Country and County: Cornwall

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Unbaptized Children

Stillborn babies and infants that had not been baptized could not always be buried on consecrated ground and a wealth of folklore developed around this delicate subject, some of it with a distinct North and South divide.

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Holy Innocent’s Day

28 December – Holy Innocent’s Day is said to be the unluckiest day of the year.

The Helston Flurry Dance

8th May – The Helston Flurry Dance takes place, where Helstonians take part in a pagan ritual processional dance through the town in a custom that pre-dates Christianity and probably dates back to Celtic times. The dance takes place each eighth of May unless it falls on a Sunday or Monday and was probably originally a fertility or Spring festival.

Padstow Hobby Horse (Oss)

1st May – The festival starts at midnight in the early hours of Mayday. The actual Hobby Horse is a hoop covered with black material with an African mask, and a horses head with snapping jaws. A man stands inside the hoop and the procession parades around the town. The festival has ancient origins.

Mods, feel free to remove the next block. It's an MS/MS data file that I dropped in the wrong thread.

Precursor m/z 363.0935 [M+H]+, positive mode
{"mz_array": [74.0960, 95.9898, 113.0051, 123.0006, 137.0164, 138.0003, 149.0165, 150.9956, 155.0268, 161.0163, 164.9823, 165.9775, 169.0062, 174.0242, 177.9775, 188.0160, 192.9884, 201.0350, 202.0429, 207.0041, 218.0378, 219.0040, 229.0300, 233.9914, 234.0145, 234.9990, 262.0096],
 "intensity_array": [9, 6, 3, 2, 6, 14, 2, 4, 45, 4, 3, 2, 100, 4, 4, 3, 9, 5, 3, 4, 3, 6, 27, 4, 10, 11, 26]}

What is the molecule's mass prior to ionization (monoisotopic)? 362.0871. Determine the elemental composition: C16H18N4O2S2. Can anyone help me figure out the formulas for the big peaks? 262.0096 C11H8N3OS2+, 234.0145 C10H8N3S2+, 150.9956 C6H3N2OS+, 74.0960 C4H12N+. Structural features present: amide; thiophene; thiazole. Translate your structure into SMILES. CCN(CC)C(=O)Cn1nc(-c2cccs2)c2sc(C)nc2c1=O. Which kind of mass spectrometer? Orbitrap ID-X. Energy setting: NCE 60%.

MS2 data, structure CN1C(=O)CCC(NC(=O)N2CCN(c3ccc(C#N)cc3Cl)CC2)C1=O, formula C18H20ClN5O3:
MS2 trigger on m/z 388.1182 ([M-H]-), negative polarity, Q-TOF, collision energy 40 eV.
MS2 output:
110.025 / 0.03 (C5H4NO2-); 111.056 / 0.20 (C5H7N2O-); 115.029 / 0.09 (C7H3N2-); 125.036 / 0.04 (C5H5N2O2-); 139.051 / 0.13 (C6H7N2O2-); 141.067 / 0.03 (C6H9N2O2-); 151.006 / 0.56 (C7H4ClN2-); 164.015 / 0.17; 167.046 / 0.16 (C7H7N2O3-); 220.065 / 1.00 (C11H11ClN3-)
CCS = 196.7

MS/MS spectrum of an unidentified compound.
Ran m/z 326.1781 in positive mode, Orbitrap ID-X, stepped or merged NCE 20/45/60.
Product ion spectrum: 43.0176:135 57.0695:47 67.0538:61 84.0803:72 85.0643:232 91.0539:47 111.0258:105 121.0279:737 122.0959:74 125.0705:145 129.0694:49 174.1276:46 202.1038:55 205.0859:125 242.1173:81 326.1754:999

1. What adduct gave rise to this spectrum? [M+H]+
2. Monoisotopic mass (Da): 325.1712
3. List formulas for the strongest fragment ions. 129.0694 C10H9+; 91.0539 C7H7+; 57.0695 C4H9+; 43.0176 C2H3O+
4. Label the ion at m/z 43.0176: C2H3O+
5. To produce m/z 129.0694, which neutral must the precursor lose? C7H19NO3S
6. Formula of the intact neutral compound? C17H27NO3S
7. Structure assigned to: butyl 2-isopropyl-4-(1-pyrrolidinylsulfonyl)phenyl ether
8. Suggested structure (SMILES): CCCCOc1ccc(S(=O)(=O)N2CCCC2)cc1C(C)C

Braddock Down

On 19th January 1643 Sir Ralph Hopton’s Royalist forces camped at Boconnoc were surprised to discover a Parliamentarian army under the command of Lord Ruthin deployed on Braddock Down. Ruthin ordered an attack rather than waiting for the reinforcements under the Earl of Stamford to arrive from Liskeard. Hopton’s forces won the battle securing Cornwall for the Royalists.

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Jan Tregeagle

The legend of the torments of Jan Tregeagle stretch from the bleak moors of Bodmin, to the lonely beaches of Land’s End. He has been identified by some as a forgotten Celtic god who still haunts the landscape.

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Bolster and St Agnes

In the time of giants in the Penwith area of Cornwall, there lived a particularly troublesome giant called Bolster, who was of such enormous stature that he could stand with one foot on Carn Brae, and the other on the beacon near St Agnes, a distance of 6 miles.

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The Giant of Carn Galva

This tale tells of a gentle giant who lived in Cornwall, the land of giants, and a place where they were thought responsible for many of the natural landscape features. The story appears in Traditional and Hearthside Stories of West Cornwall by W. Botrell 1870.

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Dorothy Dinglett

Although this tale is very old, dating from 1665, the year of the great plague, and the year before the Great Fire of London, it is interesting because the person who performed the alleged exorcism recorded the events, and there were a number of witnesses. Although the exorcism was said to be a success her spirit is still said to wander in the local environs.